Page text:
Portuguese real estate entrepreneurs are exploring new and alternative concepts such as co-living and co-working, although the pandemic put a halt on these new developments temporarily. Nonetheless, we have been making strides in other areas such as senior living and student housing. The latest trend in innovation is green construction, which involves modular systems and industrialization. We have made great advances in using wood instead of concrete for construction, which is fantastic for sustainable building. This is the commitment of the real estate markets to the new rules of sustainability, which will be the future trend. We are also focused on reducing costs, particularly in affordable housing projects, though industrialization and modular building. We must lower costs to align with sustainability guidelines. Additionally, we are improving the levels of energy efficiency in buildings. Sustainability targets provide an opportunity for recovery, reconstruction, new construction, green construction, and CAPEX expenditure, and all players and stakeholders are committed to achieving them. Commercial real estate already abides by green regulations, though there is much to do on the residential side, especially in terms of public policies to make sustainability a reality. Right now, there are discrepancies between EU directives and the Portuguese legal framework, for example, in terms of self-generated PV energy, which leave investors at a crossroads.

What are the other needs of real estate investors in Portugal?

One important issue for investors is green financing. Unfortunately, there is a huge problem with access to new affordable housing. The Portuguese middle class would not be able to afford green housing because it will be much more expensive, and the Portuguese government must play a role in providing green loans for housing. Portuguese people cannot be obliged to bear the costs of sustainability. The Portuguese PRR and European Green Deal are focused on fighting climate change, promoting sustainability, improving the energy efficiency of buildings, creating new affordable housing, and fostering economic growth in member states with new concepts of sustainability. In this case, to make affordable housing available, it is essential to make it green. Therefore, creating financing options to lower costs and allow Portuguese developers and real estate investors to produce affordable housing is the way forward. By 2030, the goal is to have all new buildings in Portugal be green.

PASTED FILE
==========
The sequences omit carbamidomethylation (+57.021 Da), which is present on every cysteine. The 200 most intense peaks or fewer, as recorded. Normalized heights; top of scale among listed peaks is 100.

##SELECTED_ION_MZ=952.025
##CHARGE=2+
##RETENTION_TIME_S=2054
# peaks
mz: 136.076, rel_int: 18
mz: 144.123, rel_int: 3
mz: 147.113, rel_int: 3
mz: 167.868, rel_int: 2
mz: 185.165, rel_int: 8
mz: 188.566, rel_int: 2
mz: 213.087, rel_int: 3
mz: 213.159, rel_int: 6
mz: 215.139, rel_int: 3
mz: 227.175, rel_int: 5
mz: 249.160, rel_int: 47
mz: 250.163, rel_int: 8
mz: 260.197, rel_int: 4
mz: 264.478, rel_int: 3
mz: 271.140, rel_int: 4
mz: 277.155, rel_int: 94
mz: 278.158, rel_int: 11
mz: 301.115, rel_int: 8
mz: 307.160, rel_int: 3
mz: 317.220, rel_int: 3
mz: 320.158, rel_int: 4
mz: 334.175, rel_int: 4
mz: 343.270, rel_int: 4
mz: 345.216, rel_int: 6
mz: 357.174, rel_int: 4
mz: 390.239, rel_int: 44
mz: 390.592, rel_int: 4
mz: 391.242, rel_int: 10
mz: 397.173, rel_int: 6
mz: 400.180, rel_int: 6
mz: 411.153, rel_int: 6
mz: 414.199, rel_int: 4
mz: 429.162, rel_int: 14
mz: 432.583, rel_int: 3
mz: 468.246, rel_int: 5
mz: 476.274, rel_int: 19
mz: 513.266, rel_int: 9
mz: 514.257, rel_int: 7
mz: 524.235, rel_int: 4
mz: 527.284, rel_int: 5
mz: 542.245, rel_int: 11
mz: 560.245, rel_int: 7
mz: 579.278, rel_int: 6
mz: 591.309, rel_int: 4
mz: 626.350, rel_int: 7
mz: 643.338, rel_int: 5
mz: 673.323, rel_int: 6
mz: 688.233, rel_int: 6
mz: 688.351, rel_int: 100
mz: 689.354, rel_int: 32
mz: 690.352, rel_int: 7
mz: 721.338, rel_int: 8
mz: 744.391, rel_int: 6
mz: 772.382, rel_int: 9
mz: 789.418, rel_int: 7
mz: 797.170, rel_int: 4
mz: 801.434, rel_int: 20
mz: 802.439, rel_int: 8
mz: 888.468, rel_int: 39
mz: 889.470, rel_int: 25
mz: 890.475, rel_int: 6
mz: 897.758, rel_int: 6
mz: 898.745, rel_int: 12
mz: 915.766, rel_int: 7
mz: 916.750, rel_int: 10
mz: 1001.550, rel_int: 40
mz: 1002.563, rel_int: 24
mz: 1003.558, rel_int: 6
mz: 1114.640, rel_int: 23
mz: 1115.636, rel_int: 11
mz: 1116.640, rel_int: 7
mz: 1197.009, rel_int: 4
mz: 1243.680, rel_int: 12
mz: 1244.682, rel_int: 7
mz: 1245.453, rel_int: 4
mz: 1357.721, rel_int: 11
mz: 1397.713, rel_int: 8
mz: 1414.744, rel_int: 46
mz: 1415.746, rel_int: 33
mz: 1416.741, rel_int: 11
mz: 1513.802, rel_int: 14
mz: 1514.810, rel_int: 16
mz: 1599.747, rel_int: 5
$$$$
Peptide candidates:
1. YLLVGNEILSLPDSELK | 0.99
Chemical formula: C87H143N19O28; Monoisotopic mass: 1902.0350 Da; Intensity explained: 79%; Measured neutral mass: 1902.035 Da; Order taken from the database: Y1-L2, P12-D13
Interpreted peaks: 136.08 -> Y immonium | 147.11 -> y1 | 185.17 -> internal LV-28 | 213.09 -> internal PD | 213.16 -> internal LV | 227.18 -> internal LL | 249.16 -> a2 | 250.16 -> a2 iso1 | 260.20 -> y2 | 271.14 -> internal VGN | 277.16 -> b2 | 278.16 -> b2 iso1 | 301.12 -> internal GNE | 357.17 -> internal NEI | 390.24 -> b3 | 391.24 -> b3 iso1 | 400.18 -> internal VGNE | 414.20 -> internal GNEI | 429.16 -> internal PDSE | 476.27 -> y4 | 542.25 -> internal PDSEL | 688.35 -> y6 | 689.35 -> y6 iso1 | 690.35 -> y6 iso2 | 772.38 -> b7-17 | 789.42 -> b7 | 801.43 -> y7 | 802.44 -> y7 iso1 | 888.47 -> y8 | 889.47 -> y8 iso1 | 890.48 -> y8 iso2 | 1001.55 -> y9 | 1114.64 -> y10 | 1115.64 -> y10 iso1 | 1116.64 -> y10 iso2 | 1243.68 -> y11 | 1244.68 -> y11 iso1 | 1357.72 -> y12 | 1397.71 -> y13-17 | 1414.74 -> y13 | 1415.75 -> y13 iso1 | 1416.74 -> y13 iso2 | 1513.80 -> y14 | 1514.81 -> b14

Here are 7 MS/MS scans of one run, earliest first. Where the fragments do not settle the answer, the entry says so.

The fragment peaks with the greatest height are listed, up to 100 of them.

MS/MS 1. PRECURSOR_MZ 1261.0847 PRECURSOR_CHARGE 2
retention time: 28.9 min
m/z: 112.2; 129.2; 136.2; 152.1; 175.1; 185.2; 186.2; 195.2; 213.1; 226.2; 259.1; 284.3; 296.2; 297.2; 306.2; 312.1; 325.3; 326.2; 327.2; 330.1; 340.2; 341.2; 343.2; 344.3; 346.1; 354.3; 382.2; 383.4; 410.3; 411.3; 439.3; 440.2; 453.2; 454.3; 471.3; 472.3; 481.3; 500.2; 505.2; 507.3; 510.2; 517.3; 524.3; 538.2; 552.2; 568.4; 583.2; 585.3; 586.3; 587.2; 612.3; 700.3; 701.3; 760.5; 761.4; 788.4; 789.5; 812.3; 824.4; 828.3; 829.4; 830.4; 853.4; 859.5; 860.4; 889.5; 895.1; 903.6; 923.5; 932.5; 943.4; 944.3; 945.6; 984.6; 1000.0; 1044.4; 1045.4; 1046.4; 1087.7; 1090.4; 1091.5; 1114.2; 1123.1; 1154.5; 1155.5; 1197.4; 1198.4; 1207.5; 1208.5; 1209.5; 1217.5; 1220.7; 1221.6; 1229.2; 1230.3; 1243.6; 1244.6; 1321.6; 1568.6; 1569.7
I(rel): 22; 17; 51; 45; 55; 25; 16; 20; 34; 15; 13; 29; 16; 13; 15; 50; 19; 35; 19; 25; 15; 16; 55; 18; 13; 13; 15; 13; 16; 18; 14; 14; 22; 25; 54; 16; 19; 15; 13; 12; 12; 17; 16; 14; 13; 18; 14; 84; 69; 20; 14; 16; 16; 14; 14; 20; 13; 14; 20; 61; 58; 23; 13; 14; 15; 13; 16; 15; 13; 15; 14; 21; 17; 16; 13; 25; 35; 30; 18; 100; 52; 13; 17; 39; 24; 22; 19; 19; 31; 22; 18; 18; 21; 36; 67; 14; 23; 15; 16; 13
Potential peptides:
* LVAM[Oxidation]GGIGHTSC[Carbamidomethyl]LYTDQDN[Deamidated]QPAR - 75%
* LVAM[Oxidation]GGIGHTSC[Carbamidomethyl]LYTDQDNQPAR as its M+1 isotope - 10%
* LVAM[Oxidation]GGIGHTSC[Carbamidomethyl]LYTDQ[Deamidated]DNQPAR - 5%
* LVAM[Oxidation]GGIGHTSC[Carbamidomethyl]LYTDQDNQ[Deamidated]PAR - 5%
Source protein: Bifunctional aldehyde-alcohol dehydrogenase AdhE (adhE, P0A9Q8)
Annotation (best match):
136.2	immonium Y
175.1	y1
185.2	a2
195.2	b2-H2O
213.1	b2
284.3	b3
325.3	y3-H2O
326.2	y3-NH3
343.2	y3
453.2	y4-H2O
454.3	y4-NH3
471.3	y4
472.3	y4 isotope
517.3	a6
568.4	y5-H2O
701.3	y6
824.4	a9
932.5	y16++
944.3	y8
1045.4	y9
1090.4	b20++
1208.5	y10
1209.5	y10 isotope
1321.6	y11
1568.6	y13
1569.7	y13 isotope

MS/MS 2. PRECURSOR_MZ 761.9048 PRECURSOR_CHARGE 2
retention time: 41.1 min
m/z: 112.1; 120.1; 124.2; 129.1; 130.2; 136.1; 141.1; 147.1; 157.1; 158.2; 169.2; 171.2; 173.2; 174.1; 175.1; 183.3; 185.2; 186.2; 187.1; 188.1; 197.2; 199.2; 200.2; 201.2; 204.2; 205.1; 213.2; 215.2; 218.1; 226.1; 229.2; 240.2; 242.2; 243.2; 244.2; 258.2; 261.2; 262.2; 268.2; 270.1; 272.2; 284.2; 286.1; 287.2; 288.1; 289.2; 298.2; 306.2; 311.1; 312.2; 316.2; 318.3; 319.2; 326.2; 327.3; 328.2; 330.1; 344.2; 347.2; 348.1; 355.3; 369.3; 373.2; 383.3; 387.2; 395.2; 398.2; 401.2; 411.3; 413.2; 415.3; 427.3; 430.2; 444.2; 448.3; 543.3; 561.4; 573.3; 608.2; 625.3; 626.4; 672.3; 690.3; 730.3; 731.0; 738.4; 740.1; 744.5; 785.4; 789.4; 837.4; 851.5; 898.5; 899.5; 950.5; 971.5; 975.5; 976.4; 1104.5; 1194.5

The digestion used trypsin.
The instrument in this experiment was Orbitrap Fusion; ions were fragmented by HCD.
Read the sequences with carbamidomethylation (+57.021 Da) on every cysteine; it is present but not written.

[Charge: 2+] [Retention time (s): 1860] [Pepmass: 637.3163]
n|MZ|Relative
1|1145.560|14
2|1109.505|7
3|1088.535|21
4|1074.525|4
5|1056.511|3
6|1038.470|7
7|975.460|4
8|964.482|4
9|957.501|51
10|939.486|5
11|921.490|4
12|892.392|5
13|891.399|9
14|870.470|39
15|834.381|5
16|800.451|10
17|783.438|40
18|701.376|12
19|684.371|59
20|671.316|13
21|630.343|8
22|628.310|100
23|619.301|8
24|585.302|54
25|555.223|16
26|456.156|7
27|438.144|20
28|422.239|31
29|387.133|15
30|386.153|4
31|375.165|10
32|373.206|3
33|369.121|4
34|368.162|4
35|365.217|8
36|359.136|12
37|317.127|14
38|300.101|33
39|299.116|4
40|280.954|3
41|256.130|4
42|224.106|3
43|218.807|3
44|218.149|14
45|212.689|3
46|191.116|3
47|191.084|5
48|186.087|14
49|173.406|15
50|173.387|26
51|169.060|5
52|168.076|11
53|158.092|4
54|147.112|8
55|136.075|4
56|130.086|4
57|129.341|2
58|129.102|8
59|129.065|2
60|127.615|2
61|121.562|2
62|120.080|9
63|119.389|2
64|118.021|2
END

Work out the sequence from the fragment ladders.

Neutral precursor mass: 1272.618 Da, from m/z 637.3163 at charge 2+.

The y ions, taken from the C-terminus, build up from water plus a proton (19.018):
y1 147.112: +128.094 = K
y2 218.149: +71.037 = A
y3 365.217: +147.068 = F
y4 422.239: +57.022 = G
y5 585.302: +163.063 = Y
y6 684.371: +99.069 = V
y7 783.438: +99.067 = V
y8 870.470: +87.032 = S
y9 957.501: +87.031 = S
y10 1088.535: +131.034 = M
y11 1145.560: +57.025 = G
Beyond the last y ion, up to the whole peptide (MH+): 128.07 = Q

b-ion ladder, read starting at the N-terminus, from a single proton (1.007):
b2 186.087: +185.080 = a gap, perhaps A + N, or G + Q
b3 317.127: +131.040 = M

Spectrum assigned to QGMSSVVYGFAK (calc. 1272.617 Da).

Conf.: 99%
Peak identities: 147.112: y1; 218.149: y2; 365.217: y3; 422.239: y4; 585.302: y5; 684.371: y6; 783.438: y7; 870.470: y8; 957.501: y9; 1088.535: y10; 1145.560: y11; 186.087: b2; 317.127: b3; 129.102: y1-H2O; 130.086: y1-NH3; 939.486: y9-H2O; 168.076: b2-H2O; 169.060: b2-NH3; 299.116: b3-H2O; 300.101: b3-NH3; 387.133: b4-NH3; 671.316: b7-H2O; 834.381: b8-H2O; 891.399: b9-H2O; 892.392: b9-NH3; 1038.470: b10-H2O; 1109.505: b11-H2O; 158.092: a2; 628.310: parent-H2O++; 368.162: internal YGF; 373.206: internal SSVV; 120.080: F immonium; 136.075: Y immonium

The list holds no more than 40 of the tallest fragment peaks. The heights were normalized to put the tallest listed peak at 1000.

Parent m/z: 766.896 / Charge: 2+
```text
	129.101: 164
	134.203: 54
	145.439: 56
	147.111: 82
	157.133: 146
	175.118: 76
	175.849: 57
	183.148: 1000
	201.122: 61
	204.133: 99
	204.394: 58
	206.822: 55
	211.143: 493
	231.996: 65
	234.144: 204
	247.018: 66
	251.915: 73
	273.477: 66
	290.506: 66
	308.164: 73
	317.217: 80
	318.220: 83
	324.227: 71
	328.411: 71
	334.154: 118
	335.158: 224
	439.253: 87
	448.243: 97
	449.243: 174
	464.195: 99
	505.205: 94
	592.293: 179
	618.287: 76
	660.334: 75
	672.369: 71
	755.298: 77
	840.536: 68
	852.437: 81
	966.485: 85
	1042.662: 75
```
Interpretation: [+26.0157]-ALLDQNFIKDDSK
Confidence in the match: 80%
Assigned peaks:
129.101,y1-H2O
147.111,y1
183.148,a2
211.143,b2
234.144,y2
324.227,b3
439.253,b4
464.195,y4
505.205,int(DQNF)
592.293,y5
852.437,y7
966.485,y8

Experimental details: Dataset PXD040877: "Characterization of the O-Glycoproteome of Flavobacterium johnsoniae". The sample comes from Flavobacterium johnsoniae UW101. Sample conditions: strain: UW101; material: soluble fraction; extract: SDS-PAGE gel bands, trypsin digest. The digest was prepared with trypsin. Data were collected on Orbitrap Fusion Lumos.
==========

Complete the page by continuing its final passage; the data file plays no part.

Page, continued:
What are the positive aspects of the Mais Habitação program according to the business community?

Unfortunately, there are few positive aspects. This package of measures is insufficient to create more affordable housing in the country. What is really needed is to create confidence for owners in the lease markets because there are an estimated 700,000 vacant units in Portugal. These are owned by Portuguese landlords who do not trust the Portuguese legal regulation on housing leases. The package should have given those landlords confidence to put those units on the market, but it failed to do so. In addition, more measures are required to bring more residential supply. The current housing problem is based on two things: lower salaries that do not keep pace with increasing real estate assets prices and a huge lack of supply. This imbalance in the market is pushing housing prices higher, causing investment to halt, endangering the Portuguese economy. The country needs foreign investment to push economic growth, but the package was has hampered Portugal’s ability to attract investment.

How does APPI promote investment and help private enterprises?

We are the main gateway for investors interested in the country, and our role is to promote investment and support private enterprises. With foreign members representing 50% of our membership list, we act as a Portuguese ambassador for real estate investment in Portugal. Our primary task is to showcase Portugal’s positive attributes and convince them to invest in the country. We are still on the radar of real estate investors worldwide. Once they come here, we facilitate their entry by forming connections with local players such as real estate developers, Portuguese banks, construction companies, and asset managers. Through these connections, investors can receive the support they need to invest in the country.